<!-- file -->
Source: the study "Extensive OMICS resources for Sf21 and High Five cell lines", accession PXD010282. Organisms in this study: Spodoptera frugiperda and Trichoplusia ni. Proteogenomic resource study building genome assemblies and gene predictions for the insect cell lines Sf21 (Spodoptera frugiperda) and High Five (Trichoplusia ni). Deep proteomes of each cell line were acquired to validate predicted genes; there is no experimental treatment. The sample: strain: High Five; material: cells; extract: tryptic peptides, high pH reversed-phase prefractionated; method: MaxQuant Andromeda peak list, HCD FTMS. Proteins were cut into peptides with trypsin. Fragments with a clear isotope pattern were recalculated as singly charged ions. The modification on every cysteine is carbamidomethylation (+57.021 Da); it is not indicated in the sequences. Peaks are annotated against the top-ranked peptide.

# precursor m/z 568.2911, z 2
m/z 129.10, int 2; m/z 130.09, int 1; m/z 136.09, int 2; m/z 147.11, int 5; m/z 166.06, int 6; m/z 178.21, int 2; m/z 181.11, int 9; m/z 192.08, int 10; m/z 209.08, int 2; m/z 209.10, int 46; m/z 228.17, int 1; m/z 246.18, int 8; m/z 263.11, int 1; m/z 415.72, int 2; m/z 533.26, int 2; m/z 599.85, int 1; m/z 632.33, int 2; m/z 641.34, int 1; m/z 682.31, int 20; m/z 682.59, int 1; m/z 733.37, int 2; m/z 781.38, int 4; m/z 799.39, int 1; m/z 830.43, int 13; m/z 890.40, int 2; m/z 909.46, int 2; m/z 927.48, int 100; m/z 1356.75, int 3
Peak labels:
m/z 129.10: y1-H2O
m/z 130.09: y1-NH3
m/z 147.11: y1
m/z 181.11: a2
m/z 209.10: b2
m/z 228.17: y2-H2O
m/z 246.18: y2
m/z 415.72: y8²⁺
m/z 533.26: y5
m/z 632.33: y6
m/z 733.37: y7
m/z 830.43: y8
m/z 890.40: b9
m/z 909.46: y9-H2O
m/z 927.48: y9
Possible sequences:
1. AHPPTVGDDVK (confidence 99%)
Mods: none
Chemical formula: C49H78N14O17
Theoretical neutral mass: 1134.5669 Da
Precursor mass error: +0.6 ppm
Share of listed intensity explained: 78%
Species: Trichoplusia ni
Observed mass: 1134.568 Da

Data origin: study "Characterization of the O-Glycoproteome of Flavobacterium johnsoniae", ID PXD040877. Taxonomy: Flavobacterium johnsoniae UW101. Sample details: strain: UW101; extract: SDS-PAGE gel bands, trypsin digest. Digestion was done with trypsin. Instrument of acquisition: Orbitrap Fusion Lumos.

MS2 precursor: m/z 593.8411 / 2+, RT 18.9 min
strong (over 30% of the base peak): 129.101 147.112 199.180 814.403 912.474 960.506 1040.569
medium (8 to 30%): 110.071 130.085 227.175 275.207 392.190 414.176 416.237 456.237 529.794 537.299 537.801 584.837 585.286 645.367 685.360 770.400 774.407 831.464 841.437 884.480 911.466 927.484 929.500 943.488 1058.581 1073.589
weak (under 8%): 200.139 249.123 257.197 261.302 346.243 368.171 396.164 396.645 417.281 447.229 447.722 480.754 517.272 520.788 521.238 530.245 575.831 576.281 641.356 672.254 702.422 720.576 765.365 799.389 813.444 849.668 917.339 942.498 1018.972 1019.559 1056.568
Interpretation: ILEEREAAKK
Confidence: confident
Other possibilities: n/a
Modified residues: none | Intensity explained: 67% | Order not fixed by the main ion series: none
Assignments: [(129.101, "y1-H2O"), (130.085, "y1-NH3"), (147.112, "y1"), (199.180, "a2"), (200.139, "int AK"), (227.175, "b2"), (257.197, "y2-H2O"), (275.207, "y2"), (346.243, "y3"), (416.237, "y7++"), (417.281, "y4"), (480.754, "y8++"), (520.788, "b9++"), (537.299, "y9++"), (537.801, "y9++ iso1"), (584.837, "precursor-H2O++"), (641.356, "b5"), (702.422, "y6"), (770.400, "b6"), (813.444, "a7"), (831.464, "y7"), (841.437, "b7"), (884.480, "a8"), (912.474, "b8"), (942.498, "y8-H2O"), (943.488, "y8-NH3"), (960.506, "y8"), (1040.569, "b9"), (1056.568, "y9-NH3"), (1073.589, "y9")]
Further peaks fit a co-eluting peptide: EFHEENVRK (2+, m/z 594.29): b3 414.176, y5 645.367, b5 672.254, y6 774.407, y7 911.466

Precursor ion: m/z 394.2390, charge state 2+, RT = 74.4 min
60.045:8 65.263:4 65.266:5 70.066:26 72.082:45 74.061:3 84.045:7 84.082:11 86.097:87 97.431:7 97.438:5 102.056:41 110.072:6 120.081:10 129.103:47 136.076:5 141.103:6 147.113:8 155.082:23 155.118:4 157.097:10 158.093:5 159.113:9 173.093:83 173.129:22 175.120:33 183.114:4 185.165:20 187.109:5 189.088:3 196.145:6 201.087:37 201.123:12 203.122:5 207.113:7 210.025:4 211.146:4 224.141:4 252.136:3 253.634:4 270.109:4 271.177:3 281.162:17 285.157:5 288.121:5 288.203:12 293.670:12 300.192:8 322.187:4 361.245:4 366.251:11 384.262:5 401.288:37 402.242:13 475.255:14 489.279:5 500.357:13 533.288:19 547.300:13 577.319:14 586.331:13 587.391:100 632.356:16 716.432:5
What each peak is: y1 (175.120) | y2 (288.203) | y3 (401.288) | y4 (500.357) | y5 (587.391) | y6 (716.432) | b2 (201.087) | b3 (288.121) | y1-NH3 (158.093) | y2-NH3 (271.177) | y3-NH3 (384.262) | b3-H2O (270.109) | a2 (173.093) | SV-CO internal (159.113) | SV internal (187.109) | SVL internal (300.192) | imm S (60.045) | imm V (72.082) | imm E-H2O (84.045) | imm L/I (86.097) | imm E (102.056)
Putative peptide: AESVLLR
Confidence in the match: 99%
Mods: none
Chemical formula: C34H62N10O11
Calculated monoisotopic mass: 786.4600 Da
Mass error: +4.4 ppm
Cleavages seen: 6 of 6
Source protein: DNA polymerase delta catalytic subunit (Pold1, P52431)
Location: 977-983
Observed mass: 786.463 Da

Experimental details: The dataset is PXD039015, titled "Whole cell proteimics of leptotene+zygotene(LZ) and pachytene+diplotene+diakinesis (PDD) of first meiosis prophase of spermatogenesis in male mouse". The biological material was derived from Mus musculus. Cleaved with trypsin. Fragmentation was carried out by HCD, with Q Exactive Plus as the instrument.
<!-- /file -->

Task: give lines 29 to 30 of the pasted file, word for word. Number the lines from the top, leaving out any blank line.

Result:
Data origin: study "Characterization of the O-Glycoproteome of Flavobacterium johnsoniae", ID PXD040877. Taxonomy: Flavobacterium johnsoniae UW101. Sample details: strain: UW101; extract: SDS-PAGE gel bands, trypsin digest. Digestion was done with trypsin. Instrument of acquisition: Orbitrap Fusion Lumos.

MS2 precursor: m/z 593.8411 / 2+, RT 18.9 min